As we attempt to reconcile the horrors of trauma with a model based in wellness, strength and holism, we are brought to the work of medical sociologist Aaron Antonovsky. Antonovsky defined health as more than a dichotomy of sick versus well. Instead, he argued that physical health exists on a continuum, and that wellness is more than simply the absence of illness or disease.
Antonovsky sought to discover why people who are exposed to the same stressors may have very different outcomes related to physical health. Although stress is ubiquitous, Antonovsky noticed that disease is not, and he sought answers as to why that is. In the process, Antonovsky developed the term salutogenesis, which comes from the Latin salus, meaning health, and the Greek genesis, meaning origin.
If salutogenesis is the origin of health, what does this term mean for professional counselors? Simply put, as counselors, it is important for us to examine what it means to be mentally and emotionally healthy. It means that mental health is not merely the absence of mental illness, as defined by the deficient symptomology described in the DSM-5, or, worse, being defined as subsymptomatic due to having an inadequate number or severity of symptoms. Instead, salutogenesis in counseling suggests that mental health exists on a continuum between asymptomatic and diagnosable mental illness. Salutogenesis suggests that mental health is more than simply lacking a diagnosis. Instead, mental health incorporates a holistic vision of the self. It is, in fact, the essence of the counseling profession.
Furthermore, salutogenesis captures the notion that many people may be exposed to the same stressor yet experience different outcomes. Again, stress is ubiquitous, but mental illness is not. Three passengers may be riding in a car that is involved in a severe accident. All three passengers experience the same accident and may have similar physical injuries yet still experience vastly different psychological results. One passenger may experience acute PTSD, whereas another might simply have a nervous reaction when hearing the squeal of tires. The third may become a race car driver without so much as a second thought concerning the accident.
Salutogenesis examines the factors that individuals possess that help them overcome stressors such as traumatic exposures. Furthermore, salutogenesis examines why one person may define an experience as traumatic while another person does not. In this, Antonovsky’s work intersects with that of Urie Bronfenbrenner, who discussed risk and protective factors. Risk factors are those that may disrupt one’s developmental processes; protective factors are those that mitigate risks.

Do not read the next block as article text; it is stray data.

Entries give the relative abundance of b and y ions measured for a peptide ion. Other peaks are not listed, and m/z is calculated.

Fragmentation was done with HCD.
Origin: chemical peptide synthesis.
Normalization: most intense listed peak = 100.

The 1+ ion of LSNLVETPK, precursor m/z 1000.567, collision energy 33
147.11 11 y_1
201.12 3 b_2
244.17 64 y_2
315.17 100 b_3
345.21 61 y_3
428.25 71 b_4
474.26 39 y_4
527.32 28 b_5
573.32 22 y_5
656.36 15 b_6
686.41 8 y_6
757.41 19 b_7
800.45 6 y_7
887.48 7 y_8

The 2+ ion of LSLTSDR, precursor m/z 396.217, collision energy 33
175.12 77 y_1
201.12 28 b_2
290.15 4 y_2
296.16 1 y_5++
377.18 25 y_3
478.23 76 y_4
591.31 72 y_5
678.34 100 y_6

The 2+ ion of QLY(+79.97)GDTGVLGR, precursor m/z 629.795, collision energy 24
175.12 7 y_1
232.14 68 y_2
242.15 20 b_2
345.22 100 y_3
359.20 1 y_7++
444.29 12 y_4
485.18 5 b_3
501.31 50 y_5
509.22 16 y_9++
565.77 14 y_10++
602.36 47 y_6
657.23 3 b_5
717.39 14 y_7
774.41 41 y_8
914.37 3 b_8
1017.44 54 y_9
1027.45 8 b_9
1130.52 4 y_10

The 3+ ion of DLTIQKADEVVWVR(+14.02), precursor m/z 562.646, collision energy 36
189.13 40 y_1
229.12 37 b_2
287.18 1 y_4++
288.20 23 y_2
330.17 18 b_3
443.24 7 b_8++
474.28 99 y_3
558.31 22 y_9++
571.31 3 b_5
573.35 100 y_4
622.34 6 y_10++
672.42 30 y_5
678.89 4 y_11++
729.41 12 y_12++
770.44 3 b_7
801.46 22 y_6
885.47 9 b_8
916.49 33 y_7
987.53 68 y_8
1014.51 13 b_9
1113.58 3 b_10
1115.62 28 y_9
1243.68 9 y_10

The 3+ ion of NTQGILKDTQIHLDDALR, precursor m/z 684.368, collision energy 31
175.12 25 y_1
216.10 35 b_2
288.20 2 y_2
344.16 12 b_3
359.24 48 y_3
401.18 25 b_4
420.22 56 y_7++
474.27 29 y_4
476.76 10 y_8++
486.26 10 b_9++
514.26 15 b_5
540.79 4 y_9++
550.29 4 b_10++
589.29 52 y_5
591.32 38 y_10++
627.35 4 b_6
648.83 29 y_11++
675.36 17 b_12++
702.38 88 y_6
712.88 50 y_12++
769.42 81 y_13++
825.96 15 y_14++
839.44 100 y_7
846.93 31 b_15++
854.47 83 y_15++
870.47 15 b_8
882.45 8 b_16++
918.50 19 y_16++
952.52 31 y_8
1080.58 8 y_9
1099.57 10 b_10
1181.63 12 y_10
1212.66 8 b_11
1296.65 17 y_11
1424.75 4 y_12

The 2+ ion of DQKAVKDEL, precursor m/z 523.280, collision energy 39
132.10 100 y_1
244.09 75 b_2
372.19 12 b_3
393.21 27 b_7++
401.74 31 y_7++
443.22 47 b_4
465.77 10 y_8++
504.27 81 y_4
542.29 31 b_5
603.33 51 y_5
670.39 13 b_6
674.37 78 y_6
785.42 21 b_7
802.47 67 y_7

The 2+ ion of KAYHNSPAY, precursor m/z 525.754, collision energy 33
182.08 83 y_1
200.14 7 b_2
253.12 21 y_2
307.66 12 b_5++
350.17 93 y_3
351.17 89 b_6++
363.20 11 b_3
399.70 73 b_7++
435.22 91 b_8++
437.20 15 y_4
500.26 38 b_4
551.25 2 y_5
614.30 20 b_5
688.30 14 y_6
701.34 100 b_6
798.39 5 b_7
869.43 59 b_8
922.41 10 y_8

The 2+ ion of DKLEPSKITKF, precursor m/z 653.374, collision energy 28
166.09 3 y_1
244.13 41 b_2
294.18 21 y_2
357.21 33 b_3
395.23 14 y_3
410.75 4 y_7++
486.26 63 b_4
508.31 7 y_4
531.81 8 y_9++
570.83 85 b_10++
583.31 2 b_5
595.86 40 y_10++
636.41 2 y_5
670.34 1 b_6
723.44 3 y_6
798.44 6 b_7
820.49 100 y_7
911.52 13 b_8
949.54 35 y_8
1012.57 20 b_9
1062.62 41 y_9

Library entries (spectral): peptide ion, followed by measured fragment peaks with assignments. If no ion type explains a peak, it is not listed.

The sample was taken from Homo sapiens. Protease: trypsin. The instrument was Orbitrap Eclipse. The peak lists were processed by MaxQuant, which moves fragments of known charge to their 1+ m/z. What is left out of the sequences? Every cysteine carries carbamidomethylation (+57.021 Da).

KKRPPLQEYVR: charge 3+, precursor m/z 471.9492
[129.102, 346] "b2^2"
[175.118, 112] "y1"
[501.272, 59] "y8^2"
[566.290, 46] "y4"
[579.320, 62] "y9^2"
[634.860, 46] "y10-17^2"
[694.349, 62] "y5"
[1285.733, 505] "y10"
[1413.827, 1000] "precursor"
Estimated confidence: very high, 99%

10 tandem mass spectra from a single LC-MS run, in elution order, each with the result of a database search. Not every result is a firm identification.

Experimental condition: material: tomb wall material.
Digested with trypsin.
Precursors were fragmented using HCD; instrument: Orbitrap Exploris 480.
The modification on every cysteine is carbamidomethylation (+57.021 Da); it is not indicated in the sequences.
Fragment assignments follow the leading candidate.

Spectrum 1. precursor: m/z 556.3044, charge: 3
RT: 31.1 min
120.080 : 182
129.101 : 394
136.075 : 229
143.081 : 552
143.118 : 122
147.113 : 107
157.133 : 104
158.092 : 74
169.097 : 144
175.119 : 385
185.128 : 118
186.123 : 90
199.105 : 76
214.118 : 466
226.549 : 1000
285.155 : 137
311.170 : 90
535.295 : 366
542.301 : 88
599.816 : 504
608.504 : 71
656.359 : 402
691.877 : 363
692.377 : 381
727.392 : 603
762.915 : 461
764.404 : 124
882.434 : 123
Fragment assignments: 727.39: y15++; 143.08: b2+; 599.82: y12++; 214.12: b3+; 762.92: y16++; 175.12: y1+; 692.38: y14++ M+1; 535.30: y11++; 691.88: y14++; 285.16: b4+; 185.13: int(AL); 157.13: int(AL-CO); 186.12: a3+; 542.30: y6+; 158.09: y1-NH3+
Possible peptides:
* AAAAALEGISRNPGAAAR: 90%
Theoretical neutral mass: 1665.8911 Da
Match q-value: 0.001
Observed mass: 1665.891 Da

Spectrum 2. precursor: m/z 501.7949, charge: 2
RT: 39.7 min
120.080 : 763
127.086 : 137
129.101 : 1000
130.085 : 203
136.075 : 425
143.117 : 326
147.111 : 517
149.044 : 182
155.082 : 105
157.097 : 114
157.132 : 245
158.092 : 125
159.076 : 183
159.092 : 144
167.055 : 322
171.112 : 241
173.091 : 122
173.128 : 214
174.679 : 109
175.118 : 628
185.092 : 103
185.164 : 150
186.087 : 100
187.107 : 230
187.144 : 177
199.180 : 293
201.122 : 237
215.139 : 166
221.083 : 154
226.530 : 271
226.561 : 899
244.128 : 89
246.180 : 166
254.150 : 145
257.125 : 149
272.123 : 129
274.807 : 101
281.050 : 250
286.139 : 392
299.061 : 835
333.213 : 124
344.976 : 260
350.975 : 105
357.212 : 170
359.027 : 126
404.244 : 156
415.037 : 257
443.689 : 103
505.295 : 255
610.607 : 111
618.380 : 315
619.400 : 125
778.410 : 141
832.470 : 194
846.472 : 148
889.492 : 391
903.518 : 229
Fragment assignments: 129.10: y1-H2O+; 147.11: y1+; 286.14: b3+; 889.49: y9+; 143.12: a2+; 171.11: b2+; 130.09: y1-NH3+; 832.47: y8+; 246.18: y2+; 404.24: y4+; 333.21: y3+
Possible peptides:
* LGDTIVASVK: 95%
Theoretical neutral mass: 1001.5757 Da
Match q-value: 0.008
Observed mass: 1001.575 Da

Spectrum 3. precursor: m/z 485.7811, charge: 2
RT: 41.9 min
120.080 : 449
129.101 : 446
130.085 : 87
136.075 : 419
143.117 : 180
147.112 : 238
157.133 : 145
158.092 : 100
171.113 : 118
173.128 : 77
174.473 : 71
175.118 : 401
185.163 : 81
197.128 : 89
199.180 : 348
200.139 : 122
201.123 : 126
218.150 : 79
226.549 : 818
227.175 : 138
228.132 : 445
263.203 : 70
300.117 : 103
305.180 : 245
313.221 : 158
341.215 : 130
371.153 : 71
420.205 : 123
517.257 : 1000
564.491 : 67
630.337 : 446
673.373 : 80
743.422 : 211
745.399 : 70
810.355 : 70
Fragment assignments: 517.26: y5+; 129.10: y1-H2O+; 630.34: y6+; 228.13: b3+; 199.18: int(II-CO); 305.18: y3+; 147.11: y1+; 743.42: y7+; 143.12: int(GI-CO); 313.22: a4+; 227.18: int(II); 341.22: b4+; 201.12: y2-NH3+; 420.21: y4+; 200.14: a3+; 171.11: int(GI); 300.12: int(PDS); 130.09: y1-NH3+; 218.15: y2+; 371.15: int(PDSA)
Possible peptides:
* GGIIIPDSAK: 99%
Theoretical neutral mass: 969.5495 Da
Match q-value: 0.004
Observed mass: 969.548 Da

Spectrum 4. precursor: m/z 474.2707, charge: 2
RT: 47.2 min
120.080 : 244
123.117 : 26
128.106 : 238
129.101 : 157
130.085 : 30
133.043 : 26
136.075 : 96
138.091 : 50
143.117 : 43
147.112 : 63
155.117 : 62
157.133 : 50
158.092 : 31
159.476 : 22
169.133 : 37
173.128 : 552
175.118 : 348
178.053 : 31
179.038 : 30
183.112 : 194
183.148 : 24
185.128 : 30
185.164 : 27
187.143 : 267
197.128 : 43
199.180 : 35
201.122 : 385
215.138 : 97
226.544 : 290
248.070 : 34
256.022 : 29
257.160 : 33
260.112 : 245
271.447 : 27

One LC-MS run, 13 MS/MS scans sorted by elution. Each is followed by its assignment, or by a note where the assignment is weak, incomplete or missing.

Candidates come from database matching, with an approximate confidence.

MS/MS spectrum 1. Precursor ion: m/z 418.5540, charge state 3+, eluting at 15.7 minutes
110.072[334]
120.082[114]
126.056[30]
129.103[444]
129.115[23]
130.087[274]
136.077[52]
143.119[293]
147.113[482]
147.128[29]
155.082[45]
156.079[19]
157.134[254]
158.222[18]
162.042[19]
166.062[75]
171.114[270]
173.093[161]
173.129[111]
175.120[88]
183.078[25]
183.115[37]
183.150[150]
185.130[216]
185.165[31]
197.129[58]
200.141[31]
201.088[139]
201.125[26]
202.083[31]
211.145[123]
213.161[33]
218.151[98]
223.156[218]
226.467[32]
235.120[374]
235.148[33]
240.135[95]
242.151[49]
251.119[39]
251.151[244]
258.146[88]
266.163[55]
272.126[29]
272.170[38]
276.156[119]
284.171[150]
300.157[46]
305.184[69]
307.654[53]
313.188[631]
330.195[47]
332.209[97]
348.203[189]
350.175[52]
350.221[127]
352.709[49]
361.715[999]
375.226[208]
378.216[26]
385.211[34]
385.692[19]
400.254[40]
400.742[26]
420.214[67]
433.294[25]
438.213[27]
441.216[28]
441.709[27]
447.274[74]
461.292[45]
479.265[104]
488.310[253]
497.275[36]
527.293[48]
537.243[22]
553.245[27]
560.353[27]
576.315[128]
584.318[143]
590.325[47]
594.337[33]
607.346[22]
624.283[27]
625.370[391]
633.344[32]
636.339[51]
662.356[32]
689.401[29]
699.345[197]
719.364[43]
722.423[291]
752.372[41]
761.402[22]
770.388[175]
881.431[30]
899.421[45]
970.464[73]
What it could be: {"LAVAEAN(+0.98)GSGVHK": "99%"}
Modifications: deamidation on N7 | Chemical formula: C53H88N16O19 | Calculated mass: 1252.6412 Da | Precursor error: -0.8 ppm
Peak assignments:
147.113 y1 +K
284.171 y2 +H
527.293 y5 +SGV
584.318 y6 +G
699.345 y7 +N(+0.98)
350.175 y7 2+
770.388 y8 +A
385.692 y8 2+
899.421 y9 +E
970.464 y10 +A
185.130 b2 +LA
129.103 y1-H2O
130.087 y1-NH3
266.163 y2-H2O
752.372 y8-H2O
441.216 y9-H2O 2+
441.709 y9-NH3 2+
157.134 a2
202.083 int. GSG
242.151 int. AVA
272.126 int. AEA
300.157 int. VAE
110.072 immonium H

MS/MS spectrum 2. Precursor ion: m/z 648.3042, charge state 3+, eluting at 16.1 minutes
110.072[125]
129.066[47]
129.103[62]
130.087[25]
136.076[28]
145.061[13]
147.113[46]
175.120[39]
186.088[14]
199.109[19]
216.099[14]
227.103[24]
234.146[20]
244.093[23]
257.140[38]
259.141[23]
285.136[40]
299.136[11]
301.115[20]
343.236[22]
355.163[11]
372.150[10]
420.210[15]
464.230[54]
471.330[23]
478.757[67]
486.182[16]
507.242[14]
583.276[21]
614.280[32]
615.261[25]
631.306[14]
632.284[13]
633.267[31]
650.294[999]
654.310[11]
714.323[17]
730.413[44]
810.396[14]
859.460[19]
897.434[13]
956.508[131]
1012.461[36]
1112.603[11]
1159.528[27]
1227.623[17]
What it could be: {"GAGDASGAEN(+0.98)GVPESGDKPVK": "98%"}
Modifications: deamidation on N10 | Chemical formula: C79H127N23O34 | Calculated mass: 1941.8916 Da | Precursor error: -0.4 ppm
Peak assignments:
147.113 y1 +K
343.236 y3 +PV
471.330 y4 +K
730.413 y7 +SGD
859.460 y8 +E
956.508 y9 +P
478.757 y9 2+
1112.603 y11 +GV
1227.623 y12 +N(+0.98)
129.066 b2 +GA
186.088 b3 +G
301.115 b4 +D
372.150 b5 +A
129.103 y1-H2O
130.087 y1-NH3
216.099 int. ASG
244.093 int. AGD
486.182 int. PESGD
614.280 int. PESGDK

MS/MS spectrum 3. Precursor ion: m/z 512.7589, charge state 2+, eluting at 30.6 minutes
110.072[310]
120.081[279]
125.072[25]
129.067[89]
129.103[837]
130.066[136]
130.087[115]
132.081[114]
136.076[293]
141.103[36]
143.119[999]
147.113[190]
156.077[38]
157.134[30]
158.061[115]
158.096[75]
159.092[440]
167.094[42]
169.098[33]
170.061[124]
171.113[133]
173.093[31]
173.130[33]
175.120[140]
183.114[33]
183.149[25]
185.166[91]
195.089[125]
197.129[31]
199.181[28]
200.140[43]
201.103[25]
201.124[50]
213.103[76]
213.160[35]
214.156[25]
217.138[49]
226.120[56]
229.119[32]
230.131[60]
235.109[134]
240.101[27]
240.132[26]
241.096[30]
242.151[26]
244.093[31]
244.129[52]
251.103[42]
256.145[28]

Bronfenbrenner described human development as a process inexorably tied to the influences of the systems in which a person functions. He described far-reaching influences, such as world politics and societal norms, and influences that are close to home, such as family dynamics and peer relationships. Because every person has a different set of systems, every person experiences the interaction between himself or herself and his or her environment in a different way. It is these differences that create our individual perceptions of events and our unique sets of risk and protective factors. As counselor clinicians, the questions become how we can use these unique experiences and characteristics to promote wellness, and how we can help our clients return to wellness should they experience a traumatic event.
A shift toward strength and growth
Antonovsky examined wellness through the notion of “sense of coherence,” which is a construct that helps us connect mental wellness to systemic influences, risk and protective factors, and individuals’ perceptions. Sense of coherence is really about meaning making. It is about the degree to which people believe they have what it takes to understand the world around them (comprehensibility) and possess the resources and skills to meet the challenges of that world (manageability), and that these challenges are worthy of the efforts to surmount them (meaning). When these three factors align from a position of strength, mental wellness is likely.
Let’s return to our example of the three individuals in the car accident. Each person experienced this event in his or her own way, and each made sense of it in a unique manner. Perhaps the person with acute PTSD was unable to manage the stress presented by his injuries or the emotionality of the accident. Maybe another passenger ruminated on concerns that such an accident could happen again and worried that she wouldn’t be able to handle it happening again.
There are no clear answers, but what is evident is that the passengers who experienced ongoing stress reactions were not able to make sense of the event or find the resources within to meet the significant challenges of the experience. These passengers experienced a diminished sense of coherence. But one of the great things about human beings is that we are continually experiencing growth and change. The circumstance of a lack of diminished sense of coherence isn’t necessarily permanent.
As we look at our work with people who have experienced trauma, like the people in the car accident, we can use a focus on sense of coherence to promote a return to wellness. Helping clients gain an understanding of their experiences and assisting them in finding their inherent strengths shifts our work as counselors into a salutogenic approach. We can validate the trauma while putting the experience in a context that allows clients to see their own potential. We can nudge them toward creating an inner narrative that places them in a position of strength and power over their experience. We can focus on changing the “why me?” to “why not me?” We can help clients look at the protective factors and unique strengths they possess that have helped them survive thus far. Because on whatever level, if they are in your office, they have been surviving. When clients can find those strengths, we can help them move beyond surviving to thriving.
Humans are resilient by nature. When we look at the statistics regarding how many of us will experience a traumatic event, the numbers are pretty grim. Using a broad definition of trauma — one that validates that trauma is in the eye of the beholder — nearly all of us are likely to have some traumatic exposure. Yet those who suffer from acute stress reactions as a result of such exposure are generally believed to be less than 20 percent. In other words, recovery and resilience are normative. In fact, a growing body of work is focused on the experience of growth after and as a result of traumatic experiences.